In your Garden this March

General Gardening

March is officially the beginning of Autumn, so take advantage of the still fine weather by planting your seedlings or seeds for your winter crops. Autumn’s milder weather gives them a chance to become hardened before the colder weather arrives.

Things to do in your Vegetable Garden

  • Watch your tomatoes, rain can split the ripening fruit – harvest and ripen inside or make green tomato chutney.   
  • Lift the rest of your potatoes, you can leave them on top of the soil for a few hours to dry in the sun, but don’t leave them out overnight, use any damaged potatoes straight away.
  • Finish harvesting the last of your summer crops. As space become available fill with winter vegetables such as cabbage, lettuce, onion, and spinach. Make sure you remove all traces of the previous season plants; don’t leave stumps in the ground they will harbor pests and diseases. See Garden Doctor.
  •  Putting a little effort in to working the garden in autumn will pay off during the winter season, the main consideration is for the soil – working with wet soils especially walking over it can compact the soil, spoiling the structure.  If you need to dig over the garden or make any major changes, do it during the relative dry of autumn. Check out our range of digging tools here.
  • If your homemade compost is ready, incorporate it in to the soil a few weeks before you plant, it is too rich when fresh fromthe compost bin, and it will burn your plants.  Compost is ready when it has the consistency of lumpy potting mix and it can be broken easily with a fork.
  • Add blood and bone through the top layer of the soil before you plant your new crops.

Broadbeans can be planted now in cooler areas, warmer areas leave till early April. The seeds are large enough to be planted straight in to the ground. Stagger your sowings for a continual supply, sow at two weeks intervals. Feed with McGregor’s FruitMAX - this has a lower rate of nitrogen to encourage more flowers than leaves. Once they are growing and showing a lot of flowers, pinch out the growing tip to encourage the flowers to set the beans and encourage the plant to produce more growing tips. 
See our How to grow Broad Beans here >>

If you are planting Cabbage or something similar from the Brassica family (Broccoli, Cauliflower and Brussels sprouts) ensure that you:

  • Keep in a well drained position
  •  Plant them in a sweet soil - add lime to the soil as you dig through some compost.
  • The White Butterfly is the biggest pest threat to the Brassica family; dust your plants with McGregor’s Derris Dust.  Apply in the morning when the plants are wet with dew as this will this hold it to the plant.​ See more about White Butterfly here >>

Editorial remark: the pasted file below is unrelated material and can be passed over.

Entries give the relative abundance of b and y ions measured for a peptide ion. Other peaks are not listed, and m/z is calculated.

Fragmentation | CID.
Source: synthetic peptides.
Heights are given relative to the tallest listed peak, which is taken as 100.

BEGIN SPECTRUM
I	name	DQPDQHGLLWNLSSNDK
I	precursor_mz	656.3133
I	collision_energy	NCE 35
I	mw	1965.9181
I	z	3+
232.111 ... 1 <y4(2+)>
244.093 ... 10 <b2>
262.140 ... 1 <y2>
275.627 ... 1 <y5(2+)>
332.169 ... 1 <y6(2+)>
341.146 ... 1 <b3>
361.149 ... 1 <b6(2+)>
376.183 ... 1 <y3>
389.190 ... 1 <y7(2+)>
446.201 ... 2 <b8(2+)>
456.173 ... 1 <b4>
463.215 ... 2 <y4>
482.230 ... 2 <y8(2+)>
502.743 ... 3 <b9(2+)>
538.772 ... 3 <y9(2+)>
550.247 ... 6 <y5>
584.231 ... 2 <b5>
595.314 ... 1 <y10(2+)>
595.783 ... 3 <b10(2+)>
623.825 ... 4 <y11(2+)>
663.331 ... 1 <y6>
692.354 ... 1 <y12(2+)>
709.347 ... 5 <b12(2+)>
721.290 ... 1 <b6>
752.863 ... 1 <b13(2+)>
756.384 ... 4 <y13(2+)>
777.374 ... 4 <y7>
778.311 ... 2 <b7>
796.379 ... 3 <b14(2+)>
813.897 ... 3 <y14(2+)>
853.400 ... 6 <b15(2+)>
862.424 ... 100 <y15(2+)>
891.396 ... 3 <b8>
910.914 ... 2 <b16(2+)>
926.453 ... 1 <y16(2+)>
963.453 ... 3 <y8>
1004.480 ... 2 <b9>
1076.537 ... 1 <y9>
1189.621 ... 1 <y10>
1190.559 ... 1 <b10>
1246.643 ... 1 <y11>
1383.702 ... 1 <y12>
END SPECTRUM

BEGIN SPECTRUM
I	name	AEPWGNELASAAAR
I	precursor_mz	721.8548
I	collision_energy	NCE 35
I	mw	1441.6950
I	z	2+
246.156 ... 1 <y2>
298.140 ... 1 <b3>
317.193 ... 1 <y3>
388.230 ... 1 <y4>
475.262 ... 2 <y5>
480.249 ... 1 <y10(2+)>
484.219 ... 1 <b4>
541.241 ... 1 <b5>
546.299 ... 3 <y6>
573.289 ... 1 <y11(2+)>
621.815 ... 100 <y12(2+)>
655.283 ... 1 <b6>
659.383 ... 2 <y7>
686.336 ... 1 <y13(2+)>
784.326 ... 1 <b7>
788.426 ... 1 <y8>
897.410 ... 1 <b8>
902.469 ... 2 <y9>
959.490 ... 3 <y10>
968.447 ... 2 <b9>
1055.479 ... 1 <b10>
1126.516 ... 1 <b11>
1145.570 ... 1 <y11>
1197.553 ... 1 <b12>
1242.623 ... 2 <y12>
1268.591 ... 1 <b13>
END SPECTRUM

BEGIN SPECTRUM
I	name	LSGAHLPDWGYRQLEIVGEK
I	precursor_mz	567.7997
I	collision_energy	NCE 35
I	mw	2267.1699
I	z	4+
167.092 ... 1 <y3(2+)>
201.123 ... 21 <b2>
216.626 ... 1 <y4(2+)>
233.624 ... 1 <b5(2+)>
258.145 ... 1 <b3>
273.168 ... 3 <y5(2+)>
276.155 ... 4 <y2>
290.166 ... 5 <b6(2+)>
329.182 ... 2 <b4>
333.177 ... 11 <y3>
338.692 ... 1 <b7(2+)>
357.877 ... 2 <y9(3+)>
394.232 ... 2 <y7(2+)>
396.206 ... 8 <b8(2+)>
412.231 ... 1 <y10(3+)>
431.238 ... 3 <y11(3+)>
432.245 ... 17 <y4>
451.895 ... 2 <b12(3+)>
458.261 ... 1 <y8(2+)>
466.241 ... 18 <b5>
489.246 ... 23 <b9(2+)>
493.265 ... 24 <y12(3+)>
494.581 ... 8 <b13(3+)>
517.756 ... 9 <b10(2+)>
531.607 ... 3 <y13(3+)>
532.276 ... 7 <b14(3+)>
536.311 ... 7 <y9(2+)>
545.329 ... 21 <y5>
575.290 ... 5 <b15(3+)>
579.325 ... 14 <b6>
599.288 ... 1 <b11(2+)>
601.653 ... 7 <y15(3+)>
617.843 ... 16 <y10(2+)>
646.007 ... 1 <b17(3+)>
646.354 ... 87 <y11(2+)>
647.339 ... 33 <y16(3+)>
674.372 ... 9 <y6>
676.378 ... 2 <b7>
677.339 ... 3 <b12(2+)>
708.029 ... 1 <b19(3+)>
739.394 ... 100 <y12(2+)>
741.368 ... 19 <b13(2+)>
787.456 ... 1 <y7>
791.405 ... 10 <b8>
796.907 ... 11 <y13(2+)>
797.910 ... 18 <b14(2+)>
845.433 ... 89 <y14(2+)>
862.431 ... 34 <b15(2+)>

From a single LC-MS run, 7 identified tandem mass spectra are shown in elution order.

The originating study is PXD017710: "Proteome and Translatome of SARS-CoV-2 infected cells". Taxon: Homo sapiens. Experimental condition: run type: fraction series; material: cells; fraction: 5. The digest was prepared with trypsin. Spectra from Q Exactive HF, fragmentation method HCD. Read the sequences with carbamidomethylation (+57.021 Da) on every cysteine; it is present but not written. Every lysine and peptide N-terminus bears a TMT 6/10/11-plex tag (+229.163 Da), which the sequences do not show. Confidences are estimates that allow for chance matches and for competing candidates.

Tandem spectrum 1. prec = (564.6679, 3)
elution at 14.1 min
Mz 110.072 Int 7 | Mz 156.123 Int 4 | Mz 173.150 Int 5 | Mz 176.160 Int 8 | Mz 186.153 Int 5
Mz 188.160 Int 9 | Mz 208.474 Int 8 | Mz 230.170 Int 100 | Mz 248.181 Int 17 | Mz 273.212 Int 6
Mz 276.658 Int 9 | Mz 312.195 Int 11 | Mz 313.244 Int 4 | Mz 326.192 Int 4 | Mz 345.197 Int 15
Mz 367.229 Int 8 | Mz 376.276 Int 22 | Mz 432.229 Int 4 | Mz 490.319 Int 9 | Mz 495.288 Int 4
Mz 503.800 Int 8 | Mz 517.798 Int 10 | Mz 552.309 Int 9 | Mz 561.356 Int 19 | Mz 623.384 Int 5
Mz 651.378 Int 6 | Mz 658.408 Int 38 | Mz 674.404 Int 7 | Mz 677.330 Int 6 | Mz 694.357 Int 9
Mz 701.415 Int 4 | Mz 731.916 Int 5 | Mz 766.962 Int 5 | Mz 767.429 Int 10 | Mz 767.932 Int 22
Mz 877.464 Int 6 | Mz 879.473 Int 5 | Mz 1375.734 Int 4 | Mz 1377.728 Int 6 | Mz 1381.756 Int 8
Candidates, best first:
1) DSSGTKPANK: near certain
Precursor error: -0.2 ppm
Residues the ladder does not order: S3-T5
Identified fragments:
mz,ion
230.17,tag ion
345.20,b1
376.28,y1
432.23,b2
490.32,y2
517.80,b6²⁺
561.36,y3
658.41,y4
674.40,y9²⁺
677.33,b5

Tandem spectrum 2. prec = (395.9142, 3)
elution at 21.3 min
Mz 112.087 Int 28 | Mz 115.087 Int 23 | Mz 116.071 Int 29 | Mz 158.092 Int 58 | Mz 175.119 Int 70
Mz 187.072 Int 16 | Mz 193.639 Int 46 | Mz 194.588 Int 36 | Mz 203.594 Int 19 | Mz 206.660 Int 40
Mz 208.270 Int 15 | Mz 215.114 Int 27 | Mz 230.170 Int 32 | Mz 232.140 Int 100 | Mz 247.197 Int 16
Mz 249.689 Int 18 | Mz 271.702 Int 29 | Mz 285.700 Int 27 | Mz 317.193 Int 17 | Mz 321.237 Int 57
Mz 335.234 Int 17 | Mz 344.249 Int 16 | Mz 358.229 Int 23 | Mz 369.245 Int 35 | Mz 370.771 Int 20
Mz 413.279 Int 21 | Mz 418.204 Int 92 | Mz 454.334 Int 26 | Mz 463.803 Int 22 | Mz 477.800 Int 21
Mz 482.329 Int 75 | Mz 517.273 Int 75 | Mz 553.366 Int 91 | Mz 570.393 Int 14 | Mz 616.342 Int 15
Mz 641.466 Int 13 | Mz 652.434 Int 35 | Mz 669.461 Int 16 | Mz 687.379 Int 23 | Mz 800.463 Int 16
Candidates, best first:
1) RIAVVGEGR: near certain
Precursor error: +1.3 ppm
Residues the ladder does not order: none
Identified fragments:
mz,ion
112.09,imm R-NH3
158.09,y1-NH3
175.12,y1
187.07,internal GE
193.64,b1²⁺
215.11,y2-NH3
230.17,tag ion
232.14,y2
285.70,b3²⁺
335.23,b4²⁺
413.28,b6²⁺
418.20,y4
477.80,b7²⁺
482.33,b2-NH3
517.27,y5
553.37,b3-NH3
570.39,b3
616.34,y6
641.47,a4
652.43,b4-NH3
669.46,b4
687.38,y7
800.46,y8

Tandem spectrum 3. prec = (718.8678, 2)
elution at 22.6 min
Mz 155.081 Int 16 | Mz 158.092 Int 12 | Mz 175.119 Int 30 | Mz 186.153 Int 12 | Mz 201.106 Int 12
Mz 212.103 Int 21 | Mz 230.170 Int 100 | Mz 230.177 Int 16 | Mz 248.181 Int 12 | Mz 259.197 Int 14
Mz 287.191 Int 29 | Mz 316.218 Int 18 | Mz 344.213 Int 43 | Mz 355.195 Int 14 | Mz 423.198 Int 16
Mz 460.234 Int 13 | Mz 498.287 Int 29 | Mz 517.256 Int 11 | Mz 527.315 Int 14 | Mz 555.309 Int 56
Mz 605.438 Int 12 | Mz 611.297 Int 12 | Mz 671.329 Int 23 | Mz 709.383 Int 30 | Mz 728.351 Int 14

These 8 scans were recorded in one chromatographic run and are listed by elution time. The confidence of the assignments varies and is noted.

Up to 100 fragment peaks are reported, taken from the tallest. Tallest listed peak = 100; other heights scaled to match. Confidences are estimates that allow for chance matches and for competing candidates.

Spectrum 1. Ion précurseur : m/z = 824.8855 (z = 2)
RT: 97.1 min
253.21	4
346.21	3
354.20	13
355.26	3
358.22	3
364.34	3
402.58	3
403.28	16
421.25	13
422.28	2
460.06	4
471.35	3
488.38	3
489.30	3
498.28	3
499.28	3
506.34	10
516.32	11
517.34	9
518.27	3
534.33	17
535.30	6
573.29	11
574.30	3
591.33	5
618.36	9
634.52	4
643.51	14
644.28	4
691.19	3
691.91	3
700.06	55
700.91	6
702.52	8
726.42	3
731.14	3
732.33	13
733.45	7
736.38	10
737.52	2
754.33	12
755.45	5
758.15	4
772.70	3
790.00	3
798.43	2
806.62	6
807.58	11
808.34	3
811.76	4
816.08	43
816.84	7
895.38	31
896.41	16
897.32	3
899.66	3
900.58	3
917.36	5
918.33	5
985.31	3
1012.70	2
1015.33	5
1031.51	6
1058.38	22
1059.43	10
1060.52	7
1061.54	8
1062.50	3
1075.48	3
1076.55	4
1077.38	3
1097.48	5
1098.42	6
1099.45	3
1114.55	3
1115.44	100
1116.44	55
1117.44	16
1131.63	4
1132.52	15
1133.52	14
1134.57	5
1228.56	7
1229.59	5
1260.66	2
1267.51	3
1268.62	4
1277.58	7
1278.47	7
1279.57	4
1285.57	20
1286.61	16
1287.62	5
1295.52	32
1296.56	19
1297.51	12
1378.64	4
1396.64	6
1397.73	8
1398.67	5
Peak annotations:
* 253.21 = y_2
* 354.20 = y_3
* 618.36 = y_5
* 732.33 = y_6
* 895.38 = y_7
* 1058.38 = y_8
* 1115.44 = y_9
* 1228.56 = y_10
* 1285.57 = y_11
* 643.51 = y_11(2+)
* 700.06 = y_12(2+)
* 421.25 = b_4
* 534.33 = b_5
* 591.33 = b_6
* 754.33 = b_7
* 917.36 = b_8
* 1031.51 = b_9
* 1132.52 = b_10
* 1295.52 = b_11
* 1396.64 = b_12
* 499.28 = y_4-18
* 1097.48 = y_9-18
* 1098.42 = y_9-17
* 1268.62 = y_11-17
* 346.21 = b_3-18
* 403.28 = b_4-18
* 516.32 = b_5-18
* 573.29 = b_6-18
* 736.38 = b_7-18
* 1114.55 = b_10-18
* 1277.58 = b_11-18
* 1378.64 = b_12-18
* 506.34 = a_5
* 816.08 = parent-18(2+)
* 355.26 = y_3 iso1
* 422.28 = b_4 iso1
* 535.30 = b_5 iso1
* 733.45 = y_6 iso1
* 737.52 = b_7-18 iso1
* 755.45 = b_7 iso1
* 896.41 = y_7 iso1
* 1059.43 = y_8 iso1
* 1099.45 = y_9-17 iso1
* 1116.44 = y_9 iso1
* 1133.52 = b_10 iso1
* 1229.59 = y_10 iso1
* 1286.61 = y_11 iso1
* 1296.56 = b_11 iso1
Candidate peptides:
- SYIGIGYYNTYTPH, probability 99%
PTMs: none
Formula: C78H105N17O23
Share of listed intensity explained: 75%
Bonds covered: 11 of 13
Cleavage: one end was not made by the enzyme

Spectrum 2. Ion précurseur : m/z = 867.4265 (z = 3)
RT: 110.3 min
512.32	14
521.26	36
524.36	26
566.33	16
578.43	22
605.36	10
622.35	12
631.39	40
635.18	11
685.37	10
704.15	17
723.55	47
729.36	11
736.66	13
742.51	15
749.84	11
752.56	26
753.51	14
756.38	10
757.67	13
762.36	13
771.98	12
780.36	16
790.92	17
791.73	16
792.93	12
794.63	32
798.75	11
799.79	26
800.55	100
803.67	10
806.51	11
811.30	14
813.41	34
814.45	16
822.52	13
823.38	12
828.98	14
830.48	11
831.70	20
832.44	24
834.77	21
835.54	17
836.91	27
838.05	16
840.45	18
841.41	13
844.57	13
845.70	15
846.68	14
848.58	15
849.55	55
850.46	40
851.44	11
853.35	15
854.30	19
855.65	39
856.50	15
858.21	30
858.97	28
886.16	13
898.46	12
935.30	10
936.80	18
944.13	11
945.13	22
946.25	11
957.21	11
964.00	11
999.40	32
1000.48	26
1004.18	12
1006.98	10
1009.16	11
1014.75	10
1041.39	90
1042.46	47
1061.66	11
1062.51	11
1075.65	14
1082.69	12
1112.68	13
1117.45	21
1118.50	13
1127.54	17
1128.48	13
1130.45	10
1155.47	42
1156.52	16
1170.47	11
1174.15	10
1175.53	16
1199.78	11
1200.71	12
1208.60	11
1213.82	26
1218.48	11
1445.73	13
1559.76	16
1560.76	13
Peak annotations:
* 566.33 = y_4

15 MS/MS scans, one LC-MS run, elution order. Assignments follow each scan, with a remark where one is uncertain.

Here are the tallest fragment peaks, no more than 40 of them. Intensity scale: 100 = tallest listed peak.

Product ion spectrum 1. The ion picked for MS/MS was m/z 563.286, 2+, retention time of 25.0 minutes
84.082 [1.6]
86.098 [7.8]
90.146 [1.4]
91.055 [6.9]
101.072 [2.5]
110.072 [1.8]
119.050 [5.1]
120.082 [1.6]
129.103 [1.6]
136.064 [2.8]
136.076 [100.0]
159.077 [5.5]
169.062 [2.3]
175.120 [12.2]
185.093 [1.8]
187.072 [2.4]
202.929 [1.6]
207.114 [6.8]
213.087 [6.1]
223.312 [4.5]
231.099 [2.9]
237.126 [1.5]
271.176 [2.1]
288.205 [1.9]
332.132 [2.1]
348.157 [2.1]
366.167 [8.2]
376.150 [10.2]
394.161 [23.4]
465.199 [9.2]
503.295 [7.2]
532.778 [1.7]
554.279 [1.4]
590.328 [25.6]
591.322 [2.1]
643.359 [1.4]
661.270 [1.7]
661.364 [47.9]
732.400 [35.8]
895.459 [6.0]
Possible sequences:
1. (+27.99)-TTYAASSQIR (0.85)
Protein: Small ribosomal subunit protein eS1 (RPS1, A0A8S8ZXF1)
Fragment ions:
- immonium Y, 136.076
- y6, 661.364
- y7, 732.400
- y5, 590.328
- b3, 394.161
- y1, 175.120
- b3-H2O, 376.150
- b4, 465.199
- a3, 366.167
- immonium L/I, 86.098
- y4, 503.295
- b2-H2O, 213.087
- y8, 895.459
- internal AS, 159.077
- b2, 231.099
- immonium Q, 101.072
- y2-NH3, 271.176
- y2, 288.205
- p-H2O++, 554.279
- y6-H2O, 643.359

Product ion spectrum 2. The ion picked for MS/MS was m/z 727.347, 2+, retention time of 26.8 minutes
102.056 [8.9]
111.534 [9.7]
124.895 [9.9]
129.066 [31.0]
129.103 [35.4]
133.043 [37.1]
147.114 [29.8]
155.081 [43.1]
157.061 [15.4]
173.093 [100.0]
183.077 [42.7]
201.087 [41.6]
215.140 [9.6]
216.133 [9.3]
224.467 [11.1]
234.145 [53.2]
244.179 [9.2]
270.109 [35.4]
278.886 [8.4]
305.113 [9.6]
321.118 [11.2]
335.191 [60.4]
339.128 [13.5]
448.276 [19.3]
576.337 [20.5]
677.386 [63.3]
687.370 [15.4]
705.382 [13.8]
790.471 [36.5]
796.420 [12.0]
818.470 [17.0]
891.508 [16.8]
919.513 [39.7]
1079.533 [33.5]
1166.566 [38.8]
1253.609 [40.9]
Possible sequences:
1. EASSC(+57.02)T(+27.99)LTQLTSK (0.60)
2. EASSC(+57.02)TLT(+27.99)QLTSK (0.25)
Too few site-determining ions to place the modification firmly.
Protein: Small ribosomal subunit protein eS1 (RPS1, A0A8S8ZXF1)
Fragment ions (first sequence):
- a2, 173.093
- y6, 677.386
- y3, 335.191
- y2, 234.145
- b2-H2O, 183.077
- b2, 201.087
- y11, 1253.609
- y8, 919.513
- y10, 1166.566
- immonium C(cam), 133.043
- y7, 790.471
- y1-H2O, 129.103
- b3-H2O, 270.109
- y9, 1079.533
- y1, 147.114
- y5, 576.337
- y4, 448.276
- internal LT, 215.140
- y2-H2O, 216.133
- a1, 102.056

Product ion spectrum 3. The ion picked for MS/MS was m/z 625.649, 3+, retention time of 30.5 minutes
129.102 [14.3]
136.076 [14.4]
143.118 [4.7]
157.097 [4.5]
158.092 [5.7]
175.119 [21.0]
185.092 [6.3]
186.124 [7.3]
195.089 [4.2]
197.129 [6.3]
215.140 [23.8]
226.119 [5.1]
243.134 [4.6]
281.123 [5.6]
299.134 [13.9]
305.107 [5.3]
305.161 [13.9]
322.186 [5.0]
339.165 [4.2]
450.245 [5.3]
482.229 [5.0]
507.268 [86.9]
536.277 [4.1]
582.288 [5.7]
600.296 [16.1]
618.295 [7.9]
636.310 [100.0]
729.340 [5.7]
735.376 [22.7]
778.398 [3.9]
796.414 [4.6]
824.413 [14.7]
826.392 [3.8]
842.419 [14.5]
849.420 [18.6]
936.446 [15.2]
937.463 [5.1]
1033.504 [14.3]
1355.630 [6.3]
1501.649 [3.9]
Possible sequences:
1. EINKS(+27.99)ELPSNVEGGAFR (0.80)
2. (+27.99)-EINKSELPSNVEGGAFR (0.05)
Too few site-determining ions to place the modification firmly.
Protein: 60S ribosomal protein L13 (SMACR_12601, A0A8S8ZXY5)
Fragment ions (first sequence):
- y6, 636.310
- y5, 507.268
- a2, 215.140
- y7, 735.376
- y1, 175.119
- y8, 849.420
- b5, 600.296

Tending to your Flowers and Shrubs

Shady areas can be a difficult; testing your patience and the budget, here are a few tricks to help increase your chance of success.  

  • Determine the degree of shade; this will guide you to make better plant choices.
    • Full Shade –receives no direct sunlight, the shade can be cast from tree or the walls of a fence or house.
    • Dappled Shade – will receive sun during the day filtered through foliage.
    • Part Shade –will only receive shade for part of the day, sun for the rest of the day.
    • Shady area need water to, in those hottest times of the year don’t forget to water occasionally.
  • Use pots or sculptures to add colour, height, hide or detract from a difficult area.
  • If it one plant works then plant more of the same. When your plant choices are limited or the area is large then plant in mass.
  • Choose flowers in lighter colours: white, light blue and pink will brighten the area.

Looking after that Lawn

As the weather cools and there is more rain your lawn will come back to life - help it along with an application of lawn fertiliser. Always use lawn fertilisers as they are blended with a higher rate of nitrogen necessary for green growth. Lawn fertilisers often contain iron for the suppression of moss, so take care when applying especially around paths and patios as the iron can stain concrete, paving stones and tiles – read the caution section on the packet. Apply the fertiliser evenly; fertiliser left in lumps can burn the grass, water after it is applied to ensure you get it in. 

Team McGregor Money Saver Tip  

Citrus Fertiliser isn’t just for your citrus tree it can also be used to feed Passionfruit and Hibiscus shrubs.